Jordan Eagles :: BLOOD WORKS at the International Museum of Surgical Science
I recently attended the (tail end of the) opening of Jordan Eagles‘ BLOOD WORKS at the International Museum of Surgical Science in Chicago. I also had a chance to chat with the artist about his work. Thanks to Street Anatomy for the heads up!
As a side note, can I just say how awesome medical museums are? Besides the curiosities and trepanned skulls, they just make you glad to be alive NOW and not when those instruments in the case were being used on living human beings without anesthesia and doctors were being ridiculed and exiled for recommending hand washing before delivering babies (i.e. Ignaz Semmelweisz). Three cheers for modern science based medicine!
Eagles’ medium is blood captured in various states, whether it’s saturated into gauze, clotted in dried clumps, still oxygenated and preserved in resin, or combined and interacting with various forms of copper. The works take on the form of painting, but the subject matter is the process of interaction between the “paint”/blood and the material or scaffold that captures it. The pieces become relics of once-living things.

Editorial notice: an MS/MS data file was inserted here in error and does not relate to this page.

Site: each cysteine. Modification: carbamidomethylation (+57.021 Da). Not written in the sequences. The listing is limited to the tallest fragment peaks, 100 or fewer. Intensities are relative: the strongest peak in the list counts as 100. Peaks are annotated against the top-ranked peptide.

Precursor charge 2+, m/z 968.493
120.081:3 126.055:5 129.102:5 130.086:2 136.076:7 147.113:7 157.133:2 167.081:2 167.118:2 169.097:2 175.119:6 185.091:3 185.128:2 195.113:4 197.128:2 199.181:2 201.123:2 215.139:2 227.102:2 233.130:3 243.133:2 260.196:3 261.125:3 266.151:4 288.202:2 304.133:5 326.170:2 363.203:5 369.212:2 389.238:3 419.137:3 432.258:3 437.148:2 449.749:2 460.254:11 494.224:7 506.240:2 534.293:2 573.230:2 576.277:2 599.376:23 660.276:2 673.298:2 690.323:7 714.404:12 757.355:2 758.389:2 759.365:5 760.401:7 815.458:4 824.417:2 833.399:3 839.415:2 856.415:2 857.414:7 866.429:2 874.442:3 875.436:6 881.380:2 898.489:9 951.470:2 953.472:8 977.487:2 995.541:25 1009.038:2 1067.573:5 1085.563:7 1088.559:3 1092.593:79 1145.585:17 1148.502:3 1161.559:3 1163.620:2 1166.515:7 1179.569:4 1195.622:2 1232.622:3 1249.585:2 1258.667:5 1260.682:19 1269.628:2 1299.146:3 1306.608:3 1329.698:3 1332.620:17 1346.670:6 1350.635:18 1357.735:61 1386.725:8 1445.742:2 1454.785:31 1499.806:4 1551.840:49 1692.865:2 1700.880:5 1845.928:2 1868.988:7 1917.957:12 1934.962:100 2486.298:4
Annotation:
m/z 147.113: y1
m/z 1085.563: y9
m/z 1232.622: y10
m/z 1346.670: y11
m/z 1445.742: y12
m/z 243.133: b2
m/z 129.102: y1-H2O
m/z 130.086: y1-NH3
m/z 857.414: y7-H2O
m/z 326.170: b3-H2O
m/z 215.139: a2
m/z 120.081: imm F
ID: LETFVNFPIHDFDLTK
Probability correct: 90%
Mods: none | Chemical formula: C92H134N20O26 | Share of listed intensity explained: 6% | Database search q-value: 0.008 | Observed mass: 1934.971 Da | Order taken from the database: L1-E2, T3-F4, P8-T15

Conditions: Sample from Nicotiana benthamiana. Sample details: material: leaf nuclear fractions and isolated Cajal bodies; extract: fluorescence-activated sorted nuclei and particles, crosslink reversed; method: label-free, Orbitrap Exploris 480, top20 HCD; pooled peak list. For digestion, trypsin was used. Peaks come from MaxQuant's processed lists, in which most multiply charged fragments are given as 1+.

BLOOD DUST is a diptych. The top is dried, aged clumps of various sizes floating in clear resin, from pea-sized down to particles of dust. The bottom panel is dense with dried and aged blood, but glimmers of the underlying copper flicker through.
LIFE FORCE is an example of the qualities of fresh, still oxygenated blood captured and preserved. The forms are dictated by the liquid interaction with resin. Eagles obtains cattle blood fresh from a slaughter house and freezes it to preserve the color.
LFV is blood with heat from a lamp applied, again in resin. This piece appears to have a front and back layer, but the back is actually the image of the front being projected onto the white wall behind. The heated blood becomes a richly textured field of contrasts.
HF1FR2 and HF1HR2 are blood interacting with resin in the process of curing, but with a glittering copper backing.
See the process here:
The ROZE pieces use gauze as a scaffold, whether the blood is dried and clotted on the threads or mixed with powdered copper to form a shimmering lattice against a dark background.
The other room featured projections from overhead projectors of smaller blood works, basically bathing the walls in the textures of dried splatters. It was like walking into a darkroom where some ancient ritual has just taken place.
BLOOD WORKS will run through November 30th at the IMSS, which is also worth visiting in its own right. Other exhibitions are listed below.